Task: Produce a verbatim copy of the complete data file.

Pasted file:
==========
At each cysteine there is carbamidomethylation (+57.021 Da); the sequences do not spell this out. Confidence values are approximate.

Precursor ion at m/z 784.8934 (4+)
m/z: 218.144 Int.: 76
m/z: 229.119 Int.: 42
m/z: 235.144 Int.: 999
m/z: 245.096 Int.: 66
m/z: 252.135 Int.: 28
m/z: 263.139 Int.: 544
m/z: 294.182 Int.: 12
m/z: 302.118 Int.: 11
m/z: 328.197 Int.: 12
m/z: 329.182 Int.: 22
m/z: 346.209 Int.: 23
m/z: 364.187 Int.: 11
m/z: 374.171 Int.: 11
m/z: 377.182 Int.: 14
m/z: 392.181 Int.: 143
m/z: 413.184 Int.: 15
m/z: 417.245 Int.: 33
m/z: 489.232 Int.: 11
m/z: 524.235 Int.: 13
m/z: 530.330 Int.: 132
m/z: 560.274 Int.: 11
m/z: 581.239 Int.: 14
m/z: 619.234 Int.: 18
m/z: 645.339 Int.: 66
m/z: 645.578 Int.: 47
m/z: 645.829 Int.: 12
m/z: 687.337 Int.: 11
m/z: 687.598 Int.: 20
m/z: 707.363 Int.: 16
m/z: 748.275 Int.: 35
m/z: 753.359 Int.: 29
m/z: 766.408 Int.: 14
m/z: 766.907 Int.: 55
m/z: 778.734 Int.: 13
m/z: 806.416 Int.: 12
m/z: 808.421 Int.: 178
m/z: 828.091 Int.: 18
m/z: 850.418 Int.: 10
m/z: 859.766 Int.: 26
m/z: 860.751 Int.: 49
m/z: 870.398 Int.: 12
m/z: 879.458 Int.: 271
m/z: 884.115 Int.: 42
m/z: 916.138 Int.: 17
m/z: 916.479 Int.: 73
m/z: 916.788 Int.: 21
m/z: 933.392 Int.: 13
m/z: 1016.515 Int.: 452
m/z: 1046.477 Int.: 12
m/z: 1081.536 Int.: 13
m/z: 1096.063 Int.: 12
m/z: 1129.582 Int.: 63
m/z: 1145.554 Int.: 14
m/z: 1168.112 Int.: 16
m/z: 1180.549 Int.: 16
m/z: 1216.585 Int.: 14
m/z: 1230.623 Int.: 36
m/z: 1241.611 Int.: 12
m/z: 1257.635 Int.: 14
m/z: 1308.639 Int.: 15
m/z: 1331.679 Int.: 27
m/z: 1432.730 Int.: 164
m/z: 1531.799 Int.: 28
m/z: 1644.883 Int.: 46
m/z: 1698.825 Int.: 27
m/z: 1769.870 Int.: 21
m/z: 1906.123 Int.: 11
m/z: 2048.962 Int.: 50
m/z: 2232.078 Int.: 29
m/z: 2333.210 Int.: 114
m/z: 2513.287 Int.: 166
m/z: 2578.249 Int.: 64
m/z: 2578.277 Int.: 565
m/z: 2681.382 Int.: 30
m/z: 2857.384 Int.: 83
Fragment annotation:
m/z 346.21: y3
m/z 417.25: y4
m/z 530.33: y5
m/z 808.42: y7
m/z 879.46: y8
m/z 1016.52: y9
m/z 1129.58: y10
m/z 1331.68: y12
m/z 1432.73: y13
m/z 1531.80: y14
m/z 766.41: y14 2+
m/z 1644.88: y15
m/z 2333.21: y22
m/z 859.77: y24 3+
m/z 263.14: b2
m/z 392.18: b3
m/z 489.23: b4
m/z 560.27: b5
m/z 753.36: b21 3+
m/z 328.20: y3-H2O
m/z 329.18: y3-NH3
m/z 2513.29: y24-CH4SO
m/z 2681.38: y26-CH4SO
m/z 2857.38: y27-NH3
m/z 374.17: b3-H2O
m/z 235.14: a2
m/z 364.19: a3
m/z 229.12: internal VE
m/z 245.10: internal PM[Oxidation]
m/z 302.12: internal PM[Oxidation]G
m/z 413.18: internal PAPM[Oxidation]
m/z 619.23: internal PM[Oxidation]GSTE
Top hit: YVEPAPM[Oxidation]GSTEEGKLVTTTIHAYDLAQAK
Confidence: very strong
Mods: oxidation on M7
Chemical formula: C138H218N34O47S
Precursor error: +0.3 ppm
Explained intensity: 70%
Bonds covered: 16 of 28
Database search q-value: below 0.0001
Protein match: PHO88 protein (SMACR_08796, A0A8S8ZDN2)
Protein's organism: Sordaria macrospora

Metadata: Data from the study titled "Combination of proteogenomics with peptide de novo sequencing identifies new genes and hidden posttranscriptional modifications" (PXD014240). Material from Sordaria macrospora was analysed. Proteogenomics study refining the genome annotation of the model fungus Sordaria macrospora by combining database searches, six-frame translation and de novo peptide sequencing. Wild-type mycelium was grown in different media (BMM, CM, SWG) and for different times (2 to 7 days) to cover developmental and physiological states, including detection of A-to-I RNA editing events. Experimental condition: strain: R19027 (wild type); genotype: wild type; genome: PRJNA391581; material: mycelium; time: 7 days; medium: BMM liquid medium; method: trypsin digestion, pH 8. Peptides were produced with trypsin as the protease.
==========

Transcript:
At each cysteine there is carbamidomethylation (+57.021 Da); the sequences do not spell this out. Confidence values are approximate.

Precursor ion at m/z 784.8934 (4+)
m/z: 218.144 Int.: 76
m/z: 229.119 Int.: 42
m/z: 235.144 Int.: 999
m/z: 245.096 Int.: 66
m/z: 252.135 Int.: 28
m/z: 263.139 Int.: 544
m/z: 294.182 Int.: 12
m/z: 302.118 Int.: 11
m/z: 328.197 Int.: 12
m/z: 329.182 Int.: 22
m/z: 346.209 Int.: 23
m/z: 364.187 Int.: 11
m/z: 374.171 Int.: 11
m/z: 377.182 Int.: 14
m/z: 392.181 Int.: 143
m/z: 413.184 Int.: 15
m/z: 417.245 Int.: 33
m/z: 489.232 Int.: 11
m/z: 524.235 Int.: 13
m/z: 530.330 Int.: 132
m/z: 560.274 Int.: 11
m/z: 581.239 Int.: 14
m/z: 619.234 Int.: 18
m/z: 645.339 Int.: 66
m/z: 645.578 Int.: 47
m/z: 645.829 Int.: 12
m/z: 687.337 Int.: 11
m/z: 687.598 Int.: 20
m/z: 707.363 Int.: 16
m/z: 748.275 Int.: 35
m/z: 753.359 Int.: 29
m/z: 766.408 Int.: 14
m/z: 766.907 Int.: 55
m/z: 778.734 Int.: 13
m/z: 806.416 Int.: 12
m/z: 808.421 Int.: 178
m/z: 828.091 Int.: 18
m/z: 850.418 Int.: 10
m/z: 859.766 Int.: 26
m/z: 860.751 Int.: 49
m/z: 870.398 Int.: 12
m/z: 879.458 Int.: 271
m/z: 884.115 Int.: 42
m/z: 916.138 Int.: 17
m/z: 916.479 Int.: 73
m/z: 916.788 Int.: 21
m/z: 933.392 Int.: 13
m/z: 1016.515 Int.: 452
m/z: 1046.477 Int.: 12
m/z: 1081.536 Int.: 13
m/z: 1096.063 Int.: 12
m/z: 1129.582 Int.: 63
m/z: 1145.554 Int.: 14
m/z: 1168.112 Int.: 16
m/z: 1180.549 Int.: 16
m/z: 1216.585 Int.: 14
m/z: 1230.623 Int.: 36
m/z: 1241.611 Int.: 12
m/z: 1257.635 Int.: 14
m/z: 1308.639 Int.: 15
m/z: 1331.679 Int.: 27
m/z: 1432.730 Int.: 164
m/z: 1531.799 Int.: 28
m/z: 1644.883 Int.: 46
m/z: 1698.825 Int.: 27
m/z: 1769.870 Int.: 21
m/z: 1906.123 Int.: 11
m/z: 2048.962 Int.: 50
m/z: 2232.078 Int.: 29
m/z: 2333.210 Int.: 114
m/z: 2513.287 Int.: 166
m/z: 2578.249 Int.: 64
m/z: 2578.277 Int.: 565
m/z: 2681.382 Int.: 30
m/z: 2857.384 Int.: 83
Fragment annotation:
m/z 346.21: y3
m/z 417.25: y4
m/z 530.33: y5
m/z 808.42: y7
m/z 879.46: y8
m/z 1016.52: y9
m/z 1129.58: y10
m/z 1331.68: y12
m/z 1432.73: y13
m/z 1531.80: y14
m/z 766.41: y14 2+
m/z 1644.88: y15
m/z 2333.21: y22
m/z 859.77: y24 3+
m/z 263.14: b2
m/z 392.18: b3
m/z 489.23: b4
m/z 560.27: b5
m/z 753.36: b21 3+
m/z 328.20: y3-H2O
m/z 329.18: y3-NH3
m/z 2513.29: y24-CH4SO
m/z 2681.38: y26-CH4SO
m/z 2857.38: y27-NH3
m/z 374.17: b3-H2O
m/z 235.14: a2
m/z 364.19: a3
m/z 229.12: internal VE
m/z 245.10: internal PM[Oxidation]
m/z 302.12: internal PM[Oxidation]G
m/z 413.18: internal PAPM[Oxidation]
m/z 619.23: internal PM[Oxidation]GSTE
Top hit: YVEPAPM[Oxidation]GSTEEGKLVTTTIHAYDLAQAK
Confidence: very strong
Mods: oxidation on M7
Chemical formula: C138H218N34O47S
Precursor error: +0.3 ppm
Explained intensity: 70%
Bonds covered: 16 of 28
Database search q-value: below 0.0001
Protein match: PHO88 protein (SMACR_08796, A0A8S8ZDN2)
Protein's organism: Sordaria macrospora

Metadata: Data from the study titled "Combination of proteogenomics with peptide de novo sequencing identifies new genes and hidden posttranscriptional modifications" (PXD014240). Material from Sordaria macrospora was analysed. Proteogenomics study refining the genome annotation of the model fungus Sordaria macrospora by combining database searches, six-frame translation and de novo peptide sequencing. Wild-type mycelium was grown in different media (BMM, CM, SWG) and for different times (2 to 7 days) to cover developmental and physiological states, including detection of A-to-I RNA editing events. Experimental condition: strain: R19027 (wild type); genotype: wild type; genome: PRJNA391581; material: mycelium; time: 7 days; medium: BMM liquid medium; method: trypsin digestion, pH 8. Peptides were produced with trypsin as the protease.